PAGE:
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Security professional with many years of experience with the practical application of cryptographic algorithms and protocols. I'm helping with the design of protocols and API's within international standardization bodies. Lead developer of a common criteria certified product. Over 30 years of general experience with computers.


1h
revised How could honeypot be vulnerable?
fixed list
1h
suggested approved edit on How could honeypot be vulnerable?
2d
comment Understanding Certificate Pinning
@NeilSmithline The reason I left it out is that it could be decryption or signature generation (and actually that seems to be the general direction of TLS for instance). Heck it could be key agreement as well for static (EC)DH keys.
2d
comment Understanding Certificate Pinning
@raz I'm not sure, that question and answers doesn't address the private key / authentication part.
2d
answered Understanding Certificate Pinning
Apr
20
answered Is is possible to avoid internal seeding of a RNG and seed the generator manually using OpenSSL's RAND_bytes()?
Apr
17
comment Asymmetric vs Symmetric Encryption Benchmarks
@Mark ah yes, didn't see the comment. Anyway, one 2048 bit operation would be 245 bytes if PKCS#1 v1.5 padding is applied, less (around 200 bytes if I'm not mistaken) for OAEP-MGF1-SHA1.
Apr
17
comment Evaluating the Entropy of the PRNG in OpenSSL
If not a dupe, the question seems fine.
Apr
17
comment Asymmetric vs Symmetric Encryption Benchmarks
The T1/T2 range of processors do actually have a asymmetric coprocessor, but otherwise I've only seen them in security related products. Most of the time Elliptic Curve encryption uses an encryption scheme based on Diffie-Hellman, which means it already has to use hybrid cryptography.
Apr
17
answered Asymmetric vs Symmetric Encryption Benchmarks
Apr
13
comment “&” character in url
Shouldn't that be NothingHappend!= instead of &NothingHappend!=?
Apr
13
comment Do I need to set maximum characters length for password using bcrypt?
Or: "72 characters is the same size as this sentence; don't worry about it :)"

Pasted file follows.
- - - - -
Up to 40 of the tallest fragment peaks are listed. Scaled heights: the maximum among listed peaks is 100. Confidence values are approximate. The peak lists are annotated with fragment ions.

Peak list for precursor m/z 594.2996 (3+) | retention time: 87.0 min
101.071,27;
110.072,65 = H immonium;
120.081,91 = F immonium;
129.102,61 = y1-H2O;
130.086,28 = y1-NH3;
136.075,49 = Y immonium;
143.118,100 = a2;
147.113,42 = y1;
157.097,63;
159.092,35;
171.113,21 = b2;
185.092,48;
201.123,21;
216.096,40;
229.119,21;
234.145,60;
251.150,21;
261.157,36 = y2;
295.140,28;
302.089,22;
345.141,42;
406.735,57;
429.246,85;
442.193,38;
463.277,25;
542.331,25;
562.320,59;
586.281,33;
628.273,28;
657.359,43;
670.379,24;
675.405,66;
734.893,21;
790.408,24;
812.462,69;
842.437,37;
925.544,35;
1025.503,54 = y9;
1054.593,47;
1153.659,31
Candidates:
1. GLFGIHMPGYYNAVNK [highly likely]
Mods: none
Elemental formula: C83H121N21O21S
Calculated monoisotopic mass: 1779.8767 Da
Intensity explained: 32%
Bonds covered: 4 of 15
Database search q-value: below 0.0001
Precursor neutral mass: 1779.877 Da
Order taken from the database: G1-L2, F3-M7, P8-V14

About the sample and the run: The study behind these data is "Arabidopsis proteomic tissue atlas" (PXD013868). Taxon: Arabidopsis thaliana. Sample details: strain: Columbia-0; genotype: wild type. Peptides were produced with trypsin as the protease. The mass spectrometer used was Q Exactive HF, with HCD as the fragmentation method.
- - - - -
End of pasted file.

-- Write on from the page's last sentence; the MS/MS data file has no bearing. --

Apr
13
comment More secure curve than Curve25519
As for your last remark: that's not so strange, the 256 bit cipher will have almost no overhead (both with regards to size and CPU power). Calculating a >4K RSA key is tricky, the HSM's will be expensive. So although 256 bit AES will not provide much of a security benefit, it won't hurt much either. I'm mostly against AES-256 because it makes a protocol look more secure than it actually is - most of the time. E.g clients wanting 256 bit AES on a smart card where side channel attacks are a much bigger threat; they are basically fooling themselves.
Apr
13
comment More secure curve than Curve25519
I guess it depends on how well you test the parameters and how much you trust the organizations, but there are the P521 and Brainpool P512 curves. Although Bernstein shows very well how using these curves can be dangerous, that doesn't mean that they are certain to have a lower security level than about half the number of bits.
Apr
8
comment How are symmetric cryptographic keys stored?
SRP establishes session keys. Session keys are regenerated for each session; usually you don't store session keys anywhere except in RAM. You could of course store them in a secure container (token device such as a HSM or smart card) but usually it doesn't make sense to store it at a location more secure than the data (authentication state) it is trying to protect.
Apr
8
awarded  Organizer
Apr
8
revised Which parameters can I use to analyse my cipher?
title mainly, some formatting, removed "now", additional tags
Apr
8
suggested approved edit on Which parameters can I use to analyse my cipher?
Apr
8
comment Which parameters can I use to analyse my cipher?
ASCII conversion is usually not considered part of a modern cipher (unless is it explicitly made for human consumption). Modern ciphers convert octet strings (binary data) to octet strings. The conversion to and from the octet string is not considered part of the cipher.
Apr
3
comment Generating secret keys with secret keys
A KBKDF is a Key Based Key Derivation Function. It does what you are trying to achieve with the HMAC. I'm not saying that the HMAC construction is not secure, but KBKDF's have been specifically designed to perform key derivation. The most modern one is arguably HKDF. It's also based on a HMAC.